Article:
Grandmoms helped humans pair up and live longer: Study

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Published: September 9, 2015 2:57:12 PM

If you have found the love of your life, thank all the grandmothers since humans evolved, as they helped us bond with a single partner instead of mating with numerous people, a new study suggests.

If you have found the love of your life, thank all the grandmothers since humans evolved, as they helped us bond with a single partner instead of mating with numerous people, a new study suggests.

University of Utah anthropologist Kristen Hawkes is known for the “grandmother hypothesis,” which credits prehistoric grandmothering for our long human lifespan.

Now, Hawkes has used computer simulations to link grandmothering and longevity to a surplus of older fertile men and, in turn, to the male tendency to guard a female mate from the competition and form a “pair bond” with her instead of mating with numerous partners.

“Our hypothesis is that human pair bonds evolved with increasing payoffs for mate guarding, which resulted from the evolution of our grandmothering life history,” the researchers said.

That conclusion contradicts the traditional view that pair bonding resulted from male hunters feeding females and their offspring in exchange for paternity of those kids so the males have descendants and pass on genes, Hawkes said.

The grandma hypothesis holds that “the key to why moms can have next babies sooner is not because of dad bringing home the bacon but because of grandma helping feed the weaned children. That favoured increased longevity as longer-lived grandmothers helped more.”

As human longevity increased, there were increasing number of males in the paternity competition. However, to become a father these males needed younger, fertile females.

“So males who had preference for younger females were more likely to leave descendants,” the researchers said.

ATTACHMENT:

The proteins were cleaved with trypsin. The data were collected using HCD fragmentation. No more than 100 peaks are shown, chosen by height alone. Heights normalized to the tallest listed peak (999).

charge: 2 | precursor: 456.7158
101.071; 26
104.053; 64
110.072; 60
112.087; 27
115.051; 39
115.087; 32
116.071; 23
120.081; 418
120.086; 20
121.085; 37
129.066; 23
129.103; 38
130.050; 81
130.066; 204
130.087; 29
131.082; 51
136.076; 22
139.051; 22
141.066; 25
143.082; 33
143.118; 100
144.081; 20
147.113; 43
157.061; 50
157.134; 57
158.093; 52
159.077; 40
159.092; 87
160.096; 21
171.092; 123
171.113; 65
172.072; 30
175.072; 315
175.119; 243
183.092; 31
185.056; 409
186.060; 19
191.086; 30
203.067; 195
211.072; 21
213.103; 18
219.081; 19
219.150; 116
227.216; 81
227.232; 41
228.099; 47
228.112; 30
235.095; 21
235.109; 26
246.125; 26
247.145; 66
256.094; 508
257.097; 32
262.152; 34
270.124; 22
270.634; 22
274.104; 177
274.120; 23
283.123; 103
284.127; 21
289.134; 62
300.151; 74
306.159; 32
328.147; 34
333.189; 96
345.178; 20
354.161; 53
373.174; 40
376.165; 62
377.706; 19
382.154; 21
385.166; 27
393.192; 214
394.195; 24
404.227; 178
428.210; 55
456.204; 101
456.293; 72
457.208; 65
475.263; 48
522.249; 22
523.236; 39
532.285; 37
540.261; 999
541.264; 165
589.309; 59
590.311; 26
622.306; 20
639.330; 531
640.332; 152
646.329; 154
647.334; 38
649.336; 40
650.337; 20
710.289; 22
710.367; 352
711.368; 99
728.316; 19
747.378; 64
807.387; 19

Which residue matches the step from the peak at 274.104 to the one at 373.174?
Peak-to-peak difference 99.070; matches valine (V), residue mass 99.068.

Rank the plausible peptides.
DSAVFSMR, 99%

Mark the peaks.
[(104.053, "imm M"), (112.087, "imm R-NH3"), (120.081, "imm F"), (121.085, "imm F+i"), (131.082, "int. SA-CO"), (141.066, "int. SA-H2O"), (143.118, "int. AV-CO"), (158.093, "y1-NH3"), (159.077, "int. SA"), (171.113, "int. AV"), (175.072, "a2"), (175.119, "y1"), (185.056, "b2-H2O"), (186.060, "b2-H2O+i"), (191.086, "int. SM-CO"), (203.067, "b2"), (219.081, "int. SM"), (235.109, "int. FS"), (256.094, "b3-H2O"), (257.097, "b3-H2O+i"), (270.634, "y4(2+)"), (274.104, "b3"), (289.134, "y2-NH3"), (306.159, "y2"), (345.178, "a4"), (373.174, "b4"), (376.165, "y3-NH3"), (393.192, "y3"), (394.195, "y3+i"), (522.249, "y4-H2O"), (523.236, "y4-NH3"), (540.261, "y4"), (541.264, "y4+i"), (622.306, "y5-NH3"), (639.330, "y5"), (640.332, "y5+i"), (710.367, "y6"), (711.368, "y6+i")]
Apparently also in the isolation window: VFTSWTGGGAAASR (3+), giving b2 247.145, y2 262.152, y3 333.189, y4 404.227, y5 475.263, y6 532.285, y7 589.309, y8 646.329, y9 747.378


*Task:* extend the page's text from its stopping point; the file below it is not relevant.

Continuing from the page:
Human females often live decades past their child-bearing years. Changing environments led to the use of food like buried tubers that weaned children could not dig themselves.

So older females helped feed the kids, allowing their daughters to have the next baby sooner.

By allowing their daughters to have more kids, grandmothers’ longevity genes became increasingly common in the population and human lifespan increased.

A computer simulation showed that with grandmothering, the computed lifespans get longer like those of humans, often into the 70s or 80s.

As human lifespans grew longer, women’s fertility continued to end by about age 45, while older men remained fertile. The new study indicates the ratio of fertile men to fertile women increased over time.

“That’s what made it advantageous for males to guard a female and to develop a pair bond with her,” Hawkes said.

The researchers ran computer simulations of human evolution – 30 simulations with grandmothering and 30 without.

The simulations showed how male-female sex ratios changed over time to become increasingly male-dominated.

“This male bias in sex ratio in the mating ages makes mate-guarding a better strategy for males than trying to seek an additional mate, because there are too many other guys in the competition,” Hawkes said.

The study was published in the journal PNAS.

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